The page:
“The storm is gone, but the “after the storm” is always there.” Deacon Julius Lee
When the storms of life have torn through life, leaving wounds to tend to and losses to grieve, the aftermath can feel like a daunting prospect. Sorting through the rubble we might feel as though we have a layer of skin missing, sensitive to the slightest touch, unable to work out what comes next.
It’s something that we can perhaps all identify with in the aftermath of the terrorist attacks in Manchester and London. We may or may not have been personally touched by the tragedy, but that doesn’t mean we aren’t affected by it.
And as I write this, I’m irresistibly reminded of another ‘day after’.
Holy Saturday; the worst has happened, we have to come to terms with it and God is silent.
As the victims and their families live through their Holy Saturday and as we sit sometimes helplessly and watch, I wonder what the comfort our community can offer is.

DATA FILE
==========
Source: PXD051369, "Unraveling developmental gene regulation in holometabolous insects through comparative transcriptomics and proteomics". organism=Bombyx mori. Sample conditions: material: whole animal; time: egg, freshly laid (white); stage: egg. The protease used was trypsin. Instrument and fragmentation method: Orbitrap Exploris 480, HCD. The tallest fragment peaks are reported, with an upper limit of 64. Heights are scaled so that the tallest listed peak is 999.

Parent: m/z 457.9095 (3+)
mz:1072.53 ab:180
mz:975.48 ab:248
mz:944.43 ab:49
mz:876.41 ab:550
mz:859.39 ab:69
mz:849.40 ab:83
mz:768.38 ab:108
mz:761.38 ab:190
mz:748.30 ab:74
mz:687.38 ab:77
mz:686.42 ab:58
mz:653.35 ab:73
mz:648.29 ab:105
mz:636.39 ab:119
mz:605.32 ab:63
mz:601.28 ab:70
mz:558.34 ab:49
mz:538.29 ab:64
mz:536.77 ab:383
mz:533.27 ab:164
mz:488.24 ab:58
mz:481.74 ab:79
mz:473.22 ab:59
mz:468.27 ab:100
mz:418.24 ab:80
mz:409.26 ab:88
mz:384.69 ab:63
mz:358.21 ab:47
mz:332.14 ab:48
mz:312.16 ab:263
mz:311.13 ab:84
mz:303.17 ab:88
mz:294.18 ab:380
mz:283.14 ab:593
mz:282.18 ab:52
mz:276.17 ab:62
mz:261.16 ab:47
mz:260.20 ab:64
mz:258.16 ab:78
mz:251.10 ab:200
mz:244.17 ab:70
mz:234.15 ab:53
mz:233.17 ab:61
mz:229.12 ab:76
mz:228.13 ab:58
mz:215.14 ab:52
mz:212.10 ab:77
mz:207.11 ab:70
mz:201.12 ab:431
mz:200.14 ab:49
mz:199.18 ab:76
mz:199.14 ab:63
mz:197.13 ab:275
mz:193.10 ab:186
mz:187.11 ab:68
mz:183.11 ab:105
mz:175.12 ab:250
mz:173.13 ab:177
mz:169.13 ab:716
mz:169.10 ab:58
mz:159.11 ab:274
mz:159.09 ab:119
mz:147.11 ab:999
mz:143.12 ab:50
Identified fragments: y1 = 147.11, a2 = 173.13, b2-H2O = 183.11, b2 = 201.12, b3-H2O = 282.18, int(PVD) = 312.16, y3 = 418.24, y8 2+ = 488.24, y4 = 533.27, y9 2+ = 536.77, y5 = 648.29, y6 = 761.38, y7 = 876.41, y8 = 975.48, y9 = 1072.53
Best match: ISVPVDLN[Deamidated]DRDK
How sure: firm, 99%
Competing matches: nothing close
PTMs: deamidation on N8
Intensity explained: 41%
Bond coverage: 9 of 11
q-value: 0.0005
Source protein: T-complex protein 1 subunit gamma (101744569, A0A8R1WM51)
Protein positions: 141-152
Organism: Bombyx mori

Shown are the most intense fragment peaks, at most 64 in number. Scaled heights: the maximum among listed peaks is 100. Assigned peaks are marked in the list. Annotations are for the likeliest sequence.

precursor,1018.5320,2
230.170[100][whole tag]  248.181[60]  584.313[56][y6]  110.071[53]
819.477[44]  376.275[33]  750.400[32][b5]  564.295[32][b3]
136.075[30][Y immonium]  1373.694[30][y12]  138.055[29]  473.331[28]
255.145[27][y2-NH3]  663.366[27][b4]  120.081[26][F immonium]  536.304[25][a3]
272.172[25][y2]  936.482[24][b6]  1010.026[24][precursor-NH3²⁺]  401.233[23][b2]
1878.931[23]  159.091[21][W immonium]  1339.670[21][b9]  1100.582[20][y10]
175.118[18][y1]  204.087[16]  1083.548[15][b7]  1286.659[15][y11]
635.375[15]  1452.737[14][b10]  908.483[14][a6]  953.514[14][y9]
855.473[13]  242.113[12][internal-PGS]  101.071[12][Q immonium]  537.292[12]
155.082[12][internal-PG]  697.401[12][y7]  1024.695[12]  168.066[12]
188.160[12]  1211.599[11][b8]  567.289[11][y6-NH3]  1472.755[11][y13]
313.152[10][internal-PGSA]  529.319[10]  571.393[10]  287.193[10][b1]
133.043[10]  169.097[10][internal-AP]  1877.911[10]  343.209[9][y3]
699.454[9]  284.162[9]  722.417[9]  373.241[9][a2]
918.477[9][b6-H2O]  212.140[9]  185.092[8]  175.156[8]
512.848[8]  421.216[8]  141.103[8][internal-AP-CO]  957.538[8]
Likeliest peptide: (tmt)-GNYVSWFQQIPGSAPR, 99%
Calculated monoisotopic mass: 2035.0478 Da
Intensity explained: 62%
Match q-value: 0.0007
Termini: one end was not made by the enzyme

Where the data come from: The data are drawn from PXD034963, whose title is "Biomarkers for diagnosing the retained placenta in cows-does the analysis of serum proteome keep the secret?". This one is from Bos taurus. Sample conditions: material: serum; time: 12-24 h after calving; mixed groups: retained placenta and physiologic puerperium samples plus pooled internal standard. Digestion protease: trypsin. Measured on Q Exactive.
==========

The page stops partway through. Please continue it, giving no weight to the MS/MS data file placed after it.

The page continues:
I think it’s found in the words of Shelly Rambo, who writes on trauma and the gospel:
“We receive, in the drama of hell, assurance that there is no place that God has not been.”
In the midst of what feels like hell; we are not alone because through Jesus’ experience the trauma is brought into the Godhead – it’s goodness and holiness is not changed by it – but it’s swept up into God’s divine love and power.
And in these days, when we’re looking around at the aftermath, Holy Saturday teaches us not to rush to the joy of the Sunday but to sit with God in the agony of the Saturday and find, to our surprise that He is present in it because Jesus has lived through the greatest darkness for our sake.
Our prayers and laments are for Manchester and London, as well as all the cities across the world living in the wake of terror as they navigate what it means for them to live after the storm.